This is a big sports weekend for Montreal sports fans as the NHL will hold its annual draft June 20-21 in Ottawa. But while Montreal natives will scrutinize Les Habitants' selections, Étienne Boulay will have the New York Jets on his mind.
"I played hockey with my friends on the outside rink growing up and I could skate pretty fast, but I couldn't stop so that was a problem," joked Boulay today in a Jets public relations office at Weeb Ewbank Hall.
Football was Boulay's first love. He played wide receiver and defensive back for Collège Jean-Eudes, a high school in Rosemont, Quebec. It was there where they played the American game but on a much larger Canadian field.
"We were kind of a powerhouse when I was there and they still are today," he said. "One of the rival schools is Notre Dame High School and that's probably the biggest high school rivalry in Montreal."
When Boulay, now 25, was a boy, there was no pro football team in his city. Ironically, he took to "America's Team" in the early Nineties.
"There was no Montreal team in the CFL and I was watching the NFL mostly," he said. "When I really started getting interested in football, it was the Dallas Cowboys era with Emmitt Smith and Troy Aikman and they had the dynasty. That's what got me into football and from then on I'd watch football every time it was on TV, whether it was American college, Canadian college, the CFL or the NFL."
Onto the States
Canadian high schools consist of grades 7-11. Then there is college preparatory school in grades 12 and 13. But Boulay left for the United States and went to play football at the Kent School in Connecticut. He received aide to attend Kent, but he left his family, his friends and his language behind.
"It was really hard and I thought about quitting," he said of life at Kent. "At first I knew a few words because we had an 'introduction to English' in high school and things of that nature. But football helped me a lot."
Despite running around and "guessing" for a while, Boulay, who played DB, WR and RB for Kent, got the support he needed from the staff and eventually excelled.
"My head coach, Todd Marble, helped me a lot. He spent extra time with me teaching the terms and the words. They put me in classes called 'English as a Foreign Language' to catch me up to date, but I couldn't speak any French over there and I didn't have enough money to call my parents every night," he said. "I was just surrounded by English, so I didn't have a choice but to learn."
After leading Kent to the New England Class A championship and being voted New England's Class A Player of the Year in 2001, the bilingual Boulay earned a scholarship to the University of New Hampshire.
"The first two years, we had a real hard time and weren't real good — I think we went 3-8 and then I think it was 5-7 my second year," he said of his time at UNH. "But the guys in my class and the year before really bought into the system and by the time we got to our junior and senior years, we really turned the program around. My last two years we were No. 1 in the country, and that's something that is going to stay with me forever."
Return to Montreal
Boulay totaled 13 interceptions along with 27 pass breakups in college and some NFL teams showed interest. He never received an offer, though, and was eventually selected by the Montreal Alouettes in the second round of the 2006 CFL Draft.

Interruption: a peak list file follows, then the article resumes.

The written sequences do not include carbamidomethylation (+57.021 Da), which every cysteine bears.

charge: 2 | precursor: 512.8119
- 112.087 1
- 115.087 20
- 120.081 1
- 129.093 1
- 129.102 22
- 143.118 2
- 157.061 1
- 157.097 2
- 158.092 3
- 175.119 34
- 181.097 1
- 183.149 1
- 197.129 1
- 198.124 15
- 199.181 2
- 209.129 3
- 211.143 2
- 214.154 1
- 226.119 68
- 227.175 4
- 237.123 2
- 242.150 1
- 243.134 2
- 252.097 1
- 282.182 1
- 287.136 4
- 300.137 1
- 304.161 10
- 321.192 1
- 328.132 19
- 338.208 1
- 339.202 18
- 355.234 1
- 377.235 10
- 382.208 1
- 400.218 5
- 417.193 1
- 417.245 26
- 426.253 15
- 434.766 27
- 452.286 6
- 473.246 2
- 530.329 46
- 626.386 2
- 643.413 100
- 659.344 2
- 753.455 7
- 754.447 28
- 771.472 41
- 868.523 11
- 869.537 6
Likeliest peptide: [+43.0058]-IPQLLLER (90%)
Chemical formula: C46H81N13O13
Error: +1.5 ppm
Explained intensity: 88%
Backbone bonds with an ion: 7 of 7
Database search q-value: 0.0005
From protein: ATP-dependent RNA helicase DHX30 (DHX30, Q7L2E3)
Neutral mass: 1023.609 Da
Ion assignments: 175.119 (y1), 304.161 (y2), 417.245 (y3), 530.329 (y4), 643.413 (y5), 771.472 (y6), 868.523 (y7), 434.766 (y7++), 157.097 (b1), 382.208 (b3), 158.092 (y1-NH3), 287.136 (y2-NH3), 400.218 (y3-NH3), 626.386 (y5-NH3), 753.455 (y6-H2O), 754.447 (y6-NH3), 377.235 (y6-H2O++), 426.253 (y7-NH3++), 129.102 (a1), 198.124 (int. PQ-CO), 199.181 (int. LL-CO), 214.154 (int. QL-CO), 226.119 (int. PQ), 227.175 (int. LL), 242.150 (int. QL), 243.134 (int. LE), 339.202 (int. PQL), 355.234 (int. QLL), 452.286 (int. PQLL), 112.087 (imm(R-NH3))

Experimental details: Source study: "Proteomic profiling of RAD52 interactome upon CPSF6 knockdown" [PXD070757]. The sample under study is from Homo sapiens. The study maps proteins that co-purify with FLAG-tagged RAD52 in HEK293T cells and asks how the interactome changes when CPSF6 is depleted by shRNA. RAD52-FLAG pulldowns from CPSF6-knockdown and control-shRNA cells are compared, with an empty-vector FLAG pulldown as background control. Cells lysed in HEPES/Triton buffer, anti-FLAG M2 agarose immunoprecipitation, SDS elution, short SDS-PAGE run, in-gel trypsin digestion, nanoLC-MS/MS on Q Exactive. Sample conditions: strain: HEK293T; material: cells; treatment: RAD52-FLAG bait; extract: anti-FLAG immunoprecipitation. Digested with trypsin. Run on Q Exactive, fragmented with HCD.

"I was actually hoping to get a few looks here south of the border but that didn't work out. I had a few calls but nothing concrete," he said. "That was disappointing, but I got drafted by Montreal, which was a blessing."
The Alouettes made it to the Grey Cup, the CFL equivalent of the Super Bowl, in Boulay's first season and the safety was named the league's Finest Canadian Player in 2007.
"Just being home and playing was great," he said. "I had to spend a lot of money every week just to get my family tickets, but it was all worth it."
Returning home meant Boulay would play Canadian rules for the first time. A safety and special teams contributor, he adjusted to a passing-fancy league where 12 play aside, there are only three offensive downs, presnap forward motion is encouraged, and there is plenty of room to get creative.
"They come fast and you're like, 'Oh, man, he has a lot of room to adjust his route.' It's a wide-open game and I think that's why the fans over there love it," he said. "It's really an explosive game because it's three downs. It's almost 75 percent passing and it puts a lot of emphasis on kickoff returns and punt returns."
A Chance to Break the Barrier
Back in January, the Jets asked the 5'9", 187-pound Boulay if he would be interested in working out for the club. Boulay showcased his 4.4 speed and did enough to earn an NFL contract. He participated in the Green & White's minicamps and OTAs and is now a month away from the beginning of his first NFL training camp.
"I still have a lot to improve, obviously, but I think my technique was the thing that was lacking the most because it's not the same kind of movement when you play free safety and corner," he said. "We play a lot of press here and it's something I had to work on and I still have to work on.
"The big thing is I feel like I'm getting better every practice and I know it's in my control to work hard, spend extra time on my technique, spend extra time watching film and understanding the defense."
A city renowned for its love affair with hockey, Montreal hasn't forgotten Boulay. He has filled a variety of media requests from his native land and said he gets "a lot of phone calls" and "a lot of love." Étienne Boulay's not on the frozen pond, but he's definitely in unchartered water.
"We have a lot of talent up there and people don't know it. If I can be that bridge and break that barrier that makes people think that it's impossible, I would be more than happy to," he says. "The support I'm getting is unbelievable and it's motivating."